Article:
Despite all the work done by the Florida Supreme Court and Governor Ron DeSantis to mitigate lawsuit abuse, ATRF said in their Tuesday report that much-needed reforms continue to stall in the Florida Legislature. Notably, ATRF pointed to lawmakers failing for multiple years to address issues such as phantom damages, bad faith claims, and more.
“Without these reforms, the trial bar is still able to capitalize and pursue frivolous lawsuits, and legislators know it,” American Tort Reform Association President Tiger Joyce said. “Plaintiffs’ lawyers in Florida have long abused what are known as ‘letters of protection’ to inflate medical expenses for the purpose of lawsuits. The use of inflated billed amounts only increases the overall cost of the judicial system, spreading the financial burden on the backs of every American through higher costs on goods and services.”
In the report, ATRF also highlighted methods used by bad actors to dup consumers. ATRF says instead of using health insurance coverage, some trial lawyers encourage their clients to enter into agreements with third-party medical financing companies to pay for medical care related to injuries or offer a “letter of protection” to the medical provider. Letters of protection typically do not include a medical financing company. Rather, the doctor treats the patient based on the letter of protection provided by the patient’s lawyer, stating that the bill will be paid out of the settlement or verdict awards.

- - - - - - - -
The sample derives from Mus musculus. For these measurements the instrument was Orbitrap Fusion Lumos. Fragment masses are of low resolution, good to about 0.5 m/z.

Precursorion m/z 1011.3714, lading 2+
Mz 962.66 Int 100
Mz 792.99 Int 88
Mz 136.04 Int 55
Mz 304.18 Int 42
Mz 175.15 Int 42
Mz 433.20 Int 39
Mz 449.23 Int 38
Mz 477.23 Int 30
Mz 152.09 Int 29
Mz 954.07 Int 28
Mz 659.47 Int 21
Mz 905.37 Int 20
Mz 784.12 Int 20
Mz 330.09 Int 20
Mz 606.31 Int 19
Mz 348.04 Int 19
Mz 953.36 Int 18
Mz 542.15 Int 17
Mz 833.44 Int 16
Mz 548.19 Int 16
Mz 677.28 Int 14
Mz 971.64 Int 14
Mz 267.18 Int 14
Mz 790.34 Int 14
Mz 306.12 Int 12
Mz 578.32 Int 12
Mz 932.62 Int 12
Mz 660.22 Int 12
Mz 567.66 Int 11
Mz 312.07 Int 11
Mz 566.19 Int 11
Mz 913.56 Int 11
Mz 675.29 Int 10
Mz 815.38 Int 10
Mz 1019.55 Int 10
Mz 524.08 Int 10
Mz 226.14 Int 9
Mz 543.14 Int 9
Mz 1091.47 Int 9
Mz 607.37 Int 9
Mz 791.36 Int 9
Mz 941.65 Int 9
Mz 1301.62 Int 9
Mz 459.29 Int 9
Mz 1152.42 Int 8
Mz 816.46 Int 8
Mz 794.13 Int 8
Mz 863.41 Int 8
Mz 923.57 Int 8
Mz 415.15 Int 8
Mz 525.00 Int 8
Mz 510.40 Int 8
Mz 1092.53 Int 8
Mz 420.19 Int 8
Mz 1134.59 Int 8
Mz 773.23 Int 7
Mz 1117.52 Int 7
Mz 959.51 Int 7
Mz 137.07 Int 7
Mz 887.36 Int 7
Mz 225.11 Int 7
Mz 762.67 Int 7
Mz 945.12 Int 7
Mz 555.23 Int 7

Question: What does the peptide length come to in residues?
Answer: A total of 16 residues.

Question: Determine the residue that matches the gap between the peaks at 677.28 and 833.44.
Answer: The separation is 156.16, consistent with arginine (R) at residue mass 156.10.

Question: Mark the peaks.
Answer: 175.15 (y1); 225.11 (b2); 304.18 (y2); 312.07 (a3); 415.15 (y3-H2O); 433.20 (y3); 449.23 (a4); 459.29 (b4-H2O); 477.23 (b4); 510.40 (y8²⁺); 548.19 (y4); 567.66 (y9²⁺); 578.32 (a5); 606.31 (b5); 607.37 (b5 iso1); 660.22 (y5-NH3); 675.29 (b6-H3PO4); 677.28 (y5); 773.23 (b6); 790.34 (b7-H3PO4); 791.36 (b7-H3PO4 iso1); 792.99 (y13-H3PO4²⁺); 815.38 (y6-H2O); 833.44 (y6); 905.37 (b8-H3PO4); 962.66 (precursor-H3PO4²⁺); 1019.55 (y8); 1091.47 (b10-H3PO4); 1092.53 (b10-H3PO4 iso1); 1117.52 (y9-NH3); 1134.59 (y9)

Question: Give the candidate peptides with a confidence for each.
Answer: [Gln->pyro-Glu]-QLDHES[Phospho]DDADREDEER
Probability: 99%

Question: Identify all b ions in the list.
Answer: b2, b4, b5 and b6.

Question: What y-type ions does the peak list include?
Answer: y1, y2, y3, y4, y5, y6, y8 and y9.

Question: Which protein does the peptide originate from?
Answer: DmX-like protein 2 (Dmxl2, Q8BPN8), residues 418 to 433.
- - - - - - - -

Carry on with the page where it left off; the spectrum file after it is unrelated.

“This type of abuse benefits only the lawyers and the medical clinics that may be in cohorts with them,” Joyce continued. “Legislation can ensure that jurors receive accurate information on the actual value of medical expenses and prohibit abuse of letters of protection.”
Joyce also called attention to the legislature failing to pass legislation (SB 924), which would have established a “reckless disregard” standard for bad faith claims against insurers.
“Bad faith lawsuits targeting insurers continue to be fertile ground for trial lawyers looking to game the system,” added Joyce. “However, the Florida legislature needs to address the larger issues at play.”
A Florida appellate court also received a “Dishonorable Mention” in the report for subjecting a pharmacy to punitive damages for an employee who questioned opioid prescriptions.
The report was not all bad, however, as ATRF named the Florida Supreme Court as a Point of Light, placing Florida’s branches of government on different ends of the ‘Judicial Hellholes’ spectrum.
To read the full report, click here.